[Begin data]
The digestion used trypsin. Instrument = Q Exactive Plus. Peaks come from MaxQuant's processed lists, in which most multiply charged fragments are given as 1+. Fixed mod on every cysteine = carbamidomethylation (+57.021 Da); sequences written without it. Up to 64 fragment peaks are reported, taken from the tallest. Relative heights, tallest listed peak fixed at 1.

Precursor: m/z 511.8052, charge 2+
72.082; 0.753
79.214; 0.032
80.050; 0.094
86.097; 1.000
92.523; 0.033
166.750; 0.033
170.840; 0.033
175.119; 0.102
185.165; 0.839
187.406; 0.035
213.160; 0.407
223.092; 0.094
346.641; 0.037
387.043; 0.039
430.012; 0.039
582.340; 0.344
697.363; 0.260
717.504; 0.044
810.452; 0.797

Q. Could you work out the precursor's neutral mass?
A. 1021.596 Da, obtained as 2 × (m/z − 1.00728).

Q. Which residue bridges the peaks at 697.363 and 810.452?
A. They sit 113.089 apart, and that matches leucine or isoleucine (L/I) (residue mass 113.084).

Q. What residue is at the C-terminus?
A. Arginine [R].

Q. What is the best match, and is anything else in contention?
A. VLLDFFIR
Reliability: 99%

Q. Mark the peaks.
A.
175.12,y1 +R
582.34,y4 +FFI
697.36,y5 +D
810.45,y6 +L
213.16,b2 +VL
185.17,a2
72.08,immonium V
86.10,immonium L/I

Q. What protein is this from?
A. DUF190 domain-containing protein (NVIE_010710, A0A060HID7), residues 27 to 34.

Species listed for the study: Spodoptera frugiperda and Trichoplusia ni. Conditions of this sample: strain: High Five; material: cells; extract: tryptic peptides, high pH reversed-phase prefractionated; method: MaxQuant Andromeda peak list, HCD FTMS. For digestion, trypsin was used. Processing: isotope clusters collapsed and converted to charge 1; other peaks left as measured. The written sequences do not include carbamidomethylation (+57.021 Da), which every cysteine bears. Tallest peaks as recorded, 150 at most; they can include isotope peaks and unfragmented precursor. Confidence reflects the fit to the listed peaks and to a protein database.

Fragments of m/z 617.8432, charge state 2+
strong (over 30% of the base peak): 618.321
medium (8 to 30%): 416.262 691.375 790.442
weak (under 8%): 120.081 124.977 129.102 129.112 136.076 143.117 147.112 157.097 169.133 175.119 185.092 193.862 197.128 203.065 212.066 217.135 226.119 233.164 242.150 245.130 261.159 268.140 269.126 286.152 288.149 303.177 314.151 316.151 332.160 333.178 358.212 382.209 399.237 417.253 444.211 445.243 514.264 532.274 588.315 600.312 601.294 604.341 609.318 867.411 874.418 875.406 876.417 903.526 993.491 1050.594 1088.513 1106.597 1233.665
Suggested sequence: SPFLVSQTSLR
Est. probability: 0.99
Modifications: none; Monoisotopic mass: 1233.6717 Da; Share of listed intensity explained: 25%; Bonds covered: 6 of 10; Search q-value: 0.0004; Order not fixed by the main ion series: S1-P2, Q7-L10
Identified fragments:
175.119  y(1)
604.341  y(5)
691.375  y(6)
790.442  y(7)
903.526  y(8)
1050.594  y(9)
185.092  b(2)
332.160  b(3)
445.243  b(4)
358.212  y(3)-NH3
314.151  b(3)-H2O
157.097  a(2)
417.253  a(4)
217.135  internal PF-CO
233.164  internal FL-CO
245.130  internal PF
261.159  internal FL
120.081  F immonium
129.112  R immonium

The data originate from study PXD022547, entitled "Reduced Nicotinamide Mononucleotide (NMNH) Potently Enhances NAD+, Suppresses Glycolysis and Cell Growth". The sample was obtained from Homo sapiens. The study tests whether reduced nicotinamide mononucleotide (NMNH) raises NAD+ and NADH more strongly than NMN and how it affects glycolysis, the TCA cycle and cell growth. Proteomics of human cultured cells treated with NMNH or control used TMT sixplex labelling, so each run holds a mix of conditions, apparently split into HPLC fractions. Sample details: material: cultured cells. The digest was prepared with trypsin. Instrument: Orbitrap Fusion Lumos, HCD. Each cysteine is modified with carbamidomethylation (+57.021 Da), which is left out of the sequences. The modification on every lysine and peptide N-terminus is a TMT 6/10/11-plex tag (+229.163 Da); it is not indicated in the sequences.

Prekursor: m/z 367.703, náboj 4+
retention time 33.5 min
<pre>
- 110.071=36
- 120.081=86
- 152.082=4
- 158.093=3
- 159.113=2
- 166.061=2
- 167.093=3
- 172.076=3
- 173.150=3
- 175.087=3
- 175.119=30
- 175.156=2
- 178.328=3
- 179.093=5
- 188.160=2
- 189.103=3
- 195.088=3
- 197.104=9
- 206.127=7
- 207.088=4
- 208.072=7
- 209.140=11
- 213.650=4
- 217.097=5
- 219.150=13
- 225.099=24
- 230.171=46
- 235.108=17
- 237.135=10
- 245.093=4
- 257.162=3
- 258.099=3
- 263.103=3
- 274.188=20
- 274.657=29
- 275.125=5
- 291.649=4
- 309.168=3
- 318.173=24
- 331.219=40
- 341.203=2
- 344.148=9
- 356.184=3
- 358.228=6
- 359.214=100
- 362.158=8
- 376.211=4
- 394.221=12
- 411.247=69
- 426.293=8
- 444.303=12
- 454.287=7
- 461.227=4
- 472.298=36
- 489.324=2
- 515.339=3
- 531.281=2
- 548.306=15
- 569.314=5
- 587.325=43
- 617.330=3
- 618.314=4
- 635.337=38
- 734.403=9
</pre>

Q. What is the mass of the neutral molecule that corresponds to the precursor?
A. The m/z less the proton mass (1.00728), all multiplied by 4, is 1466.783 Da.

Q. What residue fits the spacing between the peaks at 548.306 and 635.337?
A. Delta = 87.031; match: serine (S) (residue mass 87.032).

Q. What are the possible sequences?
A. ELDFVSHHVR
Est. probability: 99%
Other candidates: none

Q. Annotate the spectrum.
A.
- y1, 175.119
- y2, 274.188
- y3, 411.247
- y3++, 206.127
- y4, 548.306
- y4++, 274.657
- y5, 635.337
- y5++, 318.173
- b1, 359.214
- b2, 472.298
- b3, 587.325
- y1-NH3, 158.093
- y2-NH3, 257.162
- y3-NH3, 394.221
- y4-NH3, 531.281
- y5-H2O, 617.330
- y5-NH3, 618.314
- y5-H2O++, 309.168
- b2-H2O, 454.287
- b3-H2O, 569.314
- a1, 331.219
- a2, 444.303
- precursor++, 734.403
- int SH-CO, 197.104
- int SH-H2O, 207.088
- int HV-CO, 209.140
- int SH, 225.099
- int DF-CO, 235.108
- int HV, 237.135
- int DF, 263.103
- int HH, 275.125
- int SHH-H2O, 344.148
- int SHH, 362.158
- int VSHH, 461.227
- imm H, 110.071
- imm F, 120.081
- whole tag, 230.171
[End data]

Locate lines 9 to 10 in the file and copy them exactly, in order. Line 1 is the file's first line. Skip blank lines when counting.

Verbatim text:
170.840; 0.033
175.119; 0.102